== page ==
The suit accused the then-California Youth Authority of warehousing juveniles in prison-like facilities that had too much violence and too few educational opportunities. The conditions, the suit said, made it impossible for the state to meet its mandate of helping youths turn their lives around. State officials said a revised disciplinary system had resulted in a 134 percent increase in credit for good behavior and a nearly 73 percent decrease in time added to sentences for bad behavior. Critics said much work remains. Don Specter of the Prison Law Office, which was involved in the lawsuit, said, “They have made substantial improvements – things are a lot better now than when we filed and settled the case, but they still have major hurdles to overcome that are central to reform efforts. Treatment and rehabilitation is very haphazard, there’s not a singular model and there’s no requirement that they get a specific amount of rehabilitation programming.”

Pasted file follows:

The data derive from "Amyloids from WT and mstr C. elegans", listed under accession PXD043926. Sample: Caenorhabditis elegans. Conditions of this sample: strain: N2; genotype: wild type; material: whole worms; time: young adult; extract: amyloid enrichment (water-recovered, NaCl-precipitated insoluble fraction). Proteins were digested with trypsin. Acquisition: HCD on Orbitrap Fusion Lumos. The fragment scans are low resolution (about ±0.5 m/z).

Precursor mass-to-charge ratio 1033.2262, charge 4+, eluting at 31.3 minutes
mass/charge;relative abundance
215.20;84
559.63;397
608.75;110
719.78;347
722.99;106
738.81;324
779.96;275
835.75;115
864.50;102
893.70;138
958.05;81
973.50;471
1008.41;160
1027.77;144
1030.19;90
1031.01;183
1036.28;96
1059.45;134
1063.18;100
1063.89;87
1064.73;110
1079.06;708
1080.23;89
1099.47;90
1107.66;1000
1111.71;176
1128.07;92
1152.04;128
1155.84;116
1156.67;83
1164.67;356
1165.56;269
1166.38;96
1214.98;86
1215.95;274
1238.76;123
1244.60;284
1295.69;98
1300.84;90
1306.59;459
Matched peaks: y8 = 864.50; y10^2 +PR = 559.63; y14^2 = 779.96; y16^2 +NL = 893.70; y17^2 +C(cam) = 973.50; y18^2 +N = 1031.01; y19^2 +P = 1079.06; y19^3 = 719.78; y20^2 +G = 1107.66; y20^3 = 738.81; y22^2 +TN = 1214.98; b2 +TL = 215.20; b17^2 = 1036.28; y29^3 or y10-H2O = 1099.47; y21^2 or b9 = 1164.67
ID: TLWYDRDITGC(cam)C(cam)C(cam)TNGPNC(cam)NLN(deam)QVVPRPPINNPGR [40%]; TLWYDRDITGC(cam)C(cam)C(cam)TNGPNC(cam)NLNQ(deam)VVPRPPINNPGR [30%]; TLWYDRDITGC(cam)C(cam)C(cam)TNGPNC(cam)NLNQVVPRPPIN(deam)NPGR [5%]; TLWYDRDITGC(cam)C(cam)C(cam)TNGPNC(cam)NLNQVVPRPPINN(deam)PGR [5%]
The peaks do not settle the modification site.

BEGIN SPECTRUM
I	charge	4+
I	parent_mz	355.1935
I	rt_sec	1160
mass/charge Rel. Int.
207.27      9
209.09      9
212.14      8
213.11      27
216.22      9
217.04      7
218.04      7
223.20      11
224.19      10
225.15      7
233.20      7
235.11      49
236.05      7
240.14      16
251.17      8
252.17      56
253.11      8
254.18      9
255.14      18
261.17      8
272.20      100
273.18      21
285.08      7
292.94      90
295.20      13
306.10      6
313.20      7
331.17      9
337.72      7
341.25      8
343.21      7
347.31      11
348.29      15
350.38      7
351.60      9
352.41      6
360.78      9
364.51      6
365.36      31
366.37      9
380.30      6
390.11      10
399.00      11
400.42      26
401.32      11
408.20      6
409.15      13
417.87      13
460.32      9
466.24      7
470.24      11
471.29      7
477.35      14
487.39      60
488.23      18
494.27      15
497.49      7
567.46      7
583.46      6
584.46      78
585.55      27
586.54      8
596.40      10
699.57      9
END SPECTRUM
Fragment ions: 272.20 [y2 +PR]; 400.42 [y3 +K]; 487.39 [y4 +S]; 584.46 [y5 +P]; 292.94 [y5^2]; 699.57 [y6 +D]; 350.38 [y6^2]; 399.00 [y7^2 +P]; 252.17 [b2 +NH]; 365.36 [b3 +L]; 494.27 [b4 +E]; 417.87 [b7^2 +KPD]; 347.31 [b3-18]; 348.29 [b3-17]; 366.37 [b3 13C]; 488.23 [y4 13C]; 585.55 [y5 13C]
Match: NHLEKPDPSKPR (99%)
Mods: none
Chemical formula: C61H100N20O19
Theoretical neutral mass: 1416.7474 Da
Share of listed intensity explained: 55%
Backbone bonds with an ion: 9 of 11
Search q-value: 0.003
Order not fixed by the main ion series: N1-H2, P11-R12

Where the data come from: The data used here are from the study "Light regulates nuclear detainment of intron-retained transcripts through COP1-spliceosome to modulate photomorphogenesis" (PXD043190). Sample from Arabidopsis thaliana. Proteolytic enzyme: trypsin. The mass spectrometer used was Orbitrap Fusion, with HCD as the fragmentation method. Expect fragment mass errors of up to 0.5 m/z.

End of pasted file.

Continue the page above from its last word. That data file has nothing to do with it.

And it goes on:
More than five years after California agreed to a court-monitored overhaul of its juvenile corrections system, corrections officials say they have completed more than 80 percent of the required policy changes, resulting in more education and less violence, reports the San Francisco Chronicle. The state was ordered to make more than 8,000 policy and program changes by a court-appointed monitor after agreeing to settle a class-action lawsuit in 2004.